Google Lens already has plenty of fancy AR tricks up its sleeve, but it will soon get what might be its most useful feature yet, called Scene Exploration.
At Google I/O 2022, Google previewed the new feature, which it says acts like a “Ctrl+F” shortcut to find things in the world in front of you. Hold your phone’s camera up to a scene and Google Lens will soon be able to overlay helpful product information to help you make quick choices.
Google’s demo example of the feature was shelves of chocolate bars, which Lens overlaid with information including not only the type of chocolate (eg, dark), but also their customer rating.
In theory, this Google Lens feature could be super powerful and save you a lot of time, especially when it comes to shopping. And Google says it runs on smart, real-time technology, including Knowledge Graphs that bring together multiple streams of information to give you local tips.
The wrong side? Scene Exploration doesn’t yet have a release date, with Google saying it will arrive “in the future”, with no specific timeline. That means it could be one to drop alongside early Google Lens promises, which took a few years to mature. But that doesn’t look like a huge leap forward from Lens’ existing shopping tools, so we’re hoping to see the first signs of that this year.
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There’s no doubt that Scene Exploration mode has huge potential for shopping, with old-school store browsing likely to increasingly take place behind a phone screen – or maybe eventually, glasses. smart.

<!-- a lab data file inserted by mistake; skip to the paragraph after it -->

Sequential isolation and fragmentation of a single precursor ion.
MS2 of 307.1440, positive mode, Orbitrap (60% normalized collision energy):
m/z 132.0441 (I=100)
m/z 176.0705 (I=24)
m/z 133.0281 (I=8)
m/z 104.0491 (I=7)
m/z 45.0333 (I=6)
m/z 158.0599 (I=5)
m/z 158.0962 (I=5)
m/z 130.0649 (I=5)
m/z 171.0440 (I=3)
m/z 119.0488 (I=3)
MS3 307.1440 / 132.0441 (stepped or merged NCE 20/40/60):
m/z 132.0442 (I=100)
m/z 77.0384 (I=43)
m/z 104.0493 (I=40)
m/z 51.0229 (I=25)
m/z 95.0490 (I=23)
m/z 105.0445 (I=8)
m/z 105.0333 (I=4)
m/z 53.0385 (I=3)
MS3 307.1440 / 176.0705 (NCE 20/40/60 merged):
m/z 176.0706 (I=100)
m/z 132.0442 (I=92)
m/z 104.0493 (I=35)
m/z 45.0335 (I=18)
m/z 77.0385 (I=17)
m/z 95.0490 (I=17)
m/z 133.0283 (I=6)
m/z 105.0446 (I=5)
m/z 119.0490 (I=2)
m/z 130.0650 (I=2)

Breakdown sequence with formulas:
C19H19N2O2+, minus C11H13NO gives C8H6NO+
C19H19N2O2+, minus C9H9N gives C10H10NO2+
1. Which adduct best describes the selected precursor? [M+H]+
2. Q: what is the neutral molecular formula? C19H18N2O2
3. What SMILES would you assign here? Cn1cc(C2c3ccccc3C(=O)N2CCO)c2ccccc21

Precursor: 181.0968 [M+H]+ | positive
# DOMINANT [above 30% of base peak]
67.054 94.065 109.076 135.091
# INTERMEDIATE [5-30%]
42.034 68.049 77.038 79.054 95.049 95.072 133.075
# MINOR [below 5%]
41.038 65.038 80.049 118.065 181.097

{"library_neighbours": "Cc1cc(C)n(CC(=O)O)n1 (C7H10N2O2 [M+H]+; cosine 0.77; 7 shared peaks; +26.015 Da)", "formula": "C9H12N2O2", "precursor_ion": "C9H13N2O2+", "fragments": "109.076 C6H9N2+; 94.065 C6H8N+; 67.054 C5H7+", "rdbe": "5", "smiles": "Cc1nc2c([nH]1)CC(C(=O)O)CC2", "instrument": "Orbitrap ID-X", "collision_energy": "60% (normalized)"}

But Google says it also has more benevolent apps. This feature could apparently help conservationists identify endangered plant species or give volunteers a convenient way to sort through donations.
Either way, it certainly looks like a powerful and intuitive development of another Lens feature that Google announced at I/O 2022, called Multi-Search. This allows you to combine image search with a keyword to help you find obscure products or objects, without needing to know their name.
Multi-Search arrived in Google Search last month (check in the Search app on Android or iOS), and soon you’ll be able to use a more specific version called “Near Me”. The Google example involved taking a photo of a certain dish and then searching for local restaurants that serve that particular dish.
You could say that these kinds of features turn us all into idiots, helplessly dependent on the crutch of Google’s powerful Lens and Search technology. But features like scene exploration and multi-search look like some of the most useful examples of AR we’ve seen, and their versatility should prove a boon for all types of users.
Now we just have to wait and see how long they take to fully materialize on Google Lens.